invalid sale-in-execution - Uniform Rule 46(7)(e) of the Uniform Rules of Court - Supreme Court of Appeal
SERI represents the former co-owner of a residential property in Malmesbury, Ms Todd, in a matter before the Supreme Court of Appeal (SCA). On 16 August 2010, the Sheriff sold her property in execution of a mortgage bond registered against it in favour of FNB. The property was sold to Mr van Zyl, who purchased the property with assistance of a loan obtained from Standard Bank. The Sheriff conducted the sale despite having not complied with Uniform Rule 46(7)(e) of the Uniform Rules of Court.
Ms Todd, assisted by her father, accordingly launched an urgent application to set aside the sale of the property. She obtained an interim interdict restraining the transfer of the property to Mr van Zyl pending the outcome of that application. Unfortunately, the property was nonetheless transferred to the new owner by conveyancers at FNB’s erstwhile attorneys. Ms. Todd then instituted contempt proceedings against the conveyancers and an application to compel the Sheriff to re-transfer the property back into her name. On 2 February 2012, the application to set aside the sale-in-execution and the contempt application came before Binns-Ward J in the court a quo. The re-transfer application was not enrolled, although there is some indication on the record that it should have been. At that juncture, Ms Todd applied to postpone the application to set aside the sale-in-execution pending the enrolment and determination of the re-transfer application and the contempt application.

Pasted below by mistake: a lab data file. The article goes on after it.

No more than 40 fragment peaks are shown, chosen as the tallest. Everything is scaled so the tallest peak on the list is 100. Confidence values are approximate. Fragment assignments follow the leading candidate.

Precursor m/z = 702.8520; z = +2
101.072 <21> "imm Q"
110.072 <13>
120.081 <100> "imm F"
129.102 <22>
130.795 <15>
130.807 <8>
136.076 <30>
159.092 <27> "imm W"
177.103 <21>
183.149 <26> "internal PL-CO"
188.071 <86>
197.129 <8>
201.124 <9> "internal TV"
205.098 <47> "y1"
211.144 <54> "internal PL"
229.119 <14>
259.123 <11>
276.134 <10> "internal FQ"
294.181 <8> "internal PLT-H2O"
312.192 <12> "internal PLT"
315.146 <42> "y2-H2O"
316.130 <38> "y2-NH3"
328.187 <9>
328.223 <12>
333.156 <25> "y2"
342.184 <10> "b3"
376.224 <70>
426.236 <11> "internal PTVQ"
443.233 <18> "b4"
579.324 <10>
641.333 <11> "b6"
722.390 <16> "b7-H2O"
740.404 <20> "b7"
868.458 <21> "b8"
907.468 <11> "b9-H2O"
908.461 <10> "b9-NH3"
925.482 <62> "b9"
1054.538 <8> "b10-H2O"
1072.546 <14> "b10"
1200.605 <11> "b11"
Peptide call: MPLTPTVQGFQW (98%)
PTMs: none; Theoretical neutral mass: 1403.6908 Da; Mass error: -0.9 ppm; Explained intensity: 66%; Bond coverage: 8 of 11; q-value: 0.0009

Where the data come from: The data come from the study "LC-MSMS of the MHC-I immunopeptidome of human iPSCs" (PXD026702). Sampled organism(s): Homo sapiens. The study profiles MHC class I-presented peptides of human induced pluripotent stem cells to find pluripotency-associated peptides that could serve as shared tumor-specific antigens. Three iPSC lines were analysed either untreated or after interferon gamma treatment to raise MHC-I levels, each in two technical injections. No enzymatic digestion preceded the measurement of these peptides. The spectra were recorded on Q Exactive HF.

Ms Todd’s sole contention is that the sale-in-execution of the property was invalid for want of compliance with Uniform Rule 46(7)(e). There is no dispute that the Sheriff did not adhere to this rule, which embodies important formalities: it advertises the sale of the property, including at the place the sale will happen, and informs the public of the nature of the thing to be sold. The full and proper advertisement of a sale-in-execution is an important means of ensuring that the sale achieves as close to fair value as possible, in the interests of both creditor and debtor. This case is important to ensure fairness of the sale-in-execution process.
The matter was heard in the SCA on 14 May 2013. Judgment was handed down on 23 May 2013 in which the SCA found that a court has a general discretion to condone non-compliance with the rules relating to sales-in-execution where the non-compliance is not “material”. In other words, where it can be shown, on the probabilities, that complying with the rules would not have made a difference, a court can condone non-compliance with them.